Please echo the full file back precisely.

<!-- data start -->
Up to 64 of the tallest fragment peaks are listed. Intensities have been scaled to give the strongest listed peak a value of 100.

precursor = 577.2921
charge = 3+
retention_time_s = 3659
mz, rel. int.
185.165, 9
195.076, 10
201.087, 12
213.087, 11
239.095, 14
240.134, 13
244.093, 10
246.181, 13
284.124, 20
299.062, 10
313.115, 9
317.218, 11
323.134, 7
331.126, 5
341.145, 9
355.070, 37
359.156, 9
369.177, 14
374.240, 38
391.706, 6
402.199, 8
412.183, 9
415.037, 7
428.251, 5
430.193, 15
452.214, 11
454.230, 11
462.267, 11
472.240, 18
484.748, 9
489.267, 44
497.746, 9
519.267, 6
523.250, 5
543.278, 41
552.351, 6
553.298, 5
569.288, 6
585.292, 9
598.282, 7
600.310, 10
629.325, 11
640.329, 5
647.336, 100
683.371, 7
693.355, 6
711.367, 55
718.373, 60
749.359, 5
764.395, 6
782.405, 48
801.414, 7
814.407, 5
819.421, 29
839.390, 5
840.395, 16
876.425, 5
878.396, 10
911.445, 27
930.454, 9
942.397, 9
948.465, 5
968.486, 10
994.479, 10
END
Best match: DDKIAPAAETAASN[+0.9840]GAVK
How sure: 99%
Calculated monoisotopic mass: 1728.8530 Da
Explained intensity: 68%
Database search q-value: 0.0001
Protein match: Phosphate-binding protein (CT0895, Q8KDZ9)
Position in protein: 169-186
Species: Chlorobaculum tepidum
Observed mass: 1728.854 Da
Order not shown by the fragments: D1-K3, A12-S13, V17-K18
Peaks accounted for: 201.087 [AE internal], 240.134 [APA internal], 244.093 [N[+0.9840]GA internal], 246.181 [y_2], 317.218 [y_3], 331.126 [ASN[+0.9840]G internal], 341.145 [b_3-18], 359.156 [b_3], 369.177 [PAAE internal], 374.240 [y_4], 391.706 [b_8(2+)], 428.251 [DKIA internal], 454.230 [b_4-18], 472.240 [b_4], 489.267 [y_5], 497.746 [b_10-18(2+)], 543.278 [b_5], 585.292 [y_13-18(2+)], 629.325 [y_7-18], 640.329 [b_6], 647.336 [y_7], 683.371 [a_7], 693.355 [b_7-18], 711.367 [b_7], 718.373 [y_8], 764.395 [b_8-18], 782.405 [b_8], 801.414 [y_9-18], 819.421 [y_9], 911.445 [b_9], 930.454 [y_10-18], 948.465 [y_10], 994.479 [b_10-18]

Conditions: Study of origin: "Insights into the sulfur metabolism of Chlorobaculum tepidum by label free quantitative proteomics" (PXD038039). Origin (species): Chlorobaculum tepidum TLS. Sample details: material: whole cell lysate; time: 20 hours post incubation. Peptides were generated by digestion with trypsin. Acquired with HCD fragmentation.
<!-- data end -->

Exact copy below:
Up to 64 of the tallest fragment peaks are listed. Intensities have been scaled to give the strongest listed peak a value of 100.

precursor = 577.2921
charge = 3+
retention_time_s = 3659
mz, rel. int.
185.165, 9
195.076, 10
201.087, 12
213.087, 11
239.095, 14
240.134, 13
244.093, 10
246.181, 13
284.124, 20
299.062, 10
313.115, 9
317.218, 11
323.134, 7
331.126, 5
341.145, 9
355.070, 37
359.156, 9
369.177, 14
374.240, 38
391.706, 6
402.199, 8
412.183, 9
415.037, 7
428.251, 5
430.193, 15
452.214, 11
454.230, 11
462.267, 11
472.240, 18
484.748, 9
489.267, 44
497.746, 9
519.267, 6
523.250, 5
543.278, 41
552.351, 6
553.298, 5
569.288, 6
585.292, 9
598.282, 7
600.310, 10
629.325, 11
640.329, 5
647.336, 100
683.371, 7
693.355, 6
711.367, 55
718.373, 60
749.359, 5
764.395, 6
782.405, 48
801.414, 7
814.407, 5
819.421, 29
839.390, 5
840.395, 16
876.425, 5
878.396, 10
911.445, 27
930.454, 9
942.397, 9
948.465, 5
968.486, 10
994.479, 10
END
Best match: DDKIAPAAETAASN[+0.9840]GAVK
How sure: 99%
Calculated monoisotopic mass: 1728.8530 Da
Explained intensity: 68%
Database search q-value: 0.0001
Protein match: Phosphate-binding protein (CT0895, Q8KDZ9)
Position in protein: 169-186
Species: Chlorobaculum tepidum
Observed mass: 1728.854 Da
Order not shown by the fragments: D1-K3, A12-S13, V17-K18
Peaks accounted for: 201.087 [AE internal], 240.134 [APA internal], 244.093 [N[+0.9840]GA internal], 246.181 [y_2], 317.218 [y_3], 331.126 [ASN[+0.9840]G internal], 341.145 [b_3-18], 359.156 [b_3], 369.177 [PAAE internal], 374.240 [y_4], 391.706 [b_8(2+)], 428.251 [DKIA internal], 454.230 [b_4-18], 472.240 [b_4], 489.267 [y_5], 497.746 [b_10-18(2+)], 543.278 [b_5], 585.292 [y_13-18(2+)], 629.325 [y_7-18], 640.329 [b_6], 647.336 [y_7], 683.371 [a_7], 693.355 [b_7-18], 711.367 [b_7], 718.373 [y_8], 764.395 [b_8-18], 782.405 [b_8], 801.414 [y_9-18], 819.421 [y_9], 911.445 [b_9], 930.454 [y_10-18], 948.465 [y_10], 994.479 [b_10-18]

Conditions: Study of origin: "Insights into the sulfur metabolism of Chlorobaculum tepidum by label free quantitative proteomics" (PXD038039). Origin (species): Chlorobaculum tepidum TLS. Sample details: material: whole cell lysate; time: 20 hours post incubation. Peptides were generated by digestion with trypsin. Acquired with HCD fragmentation.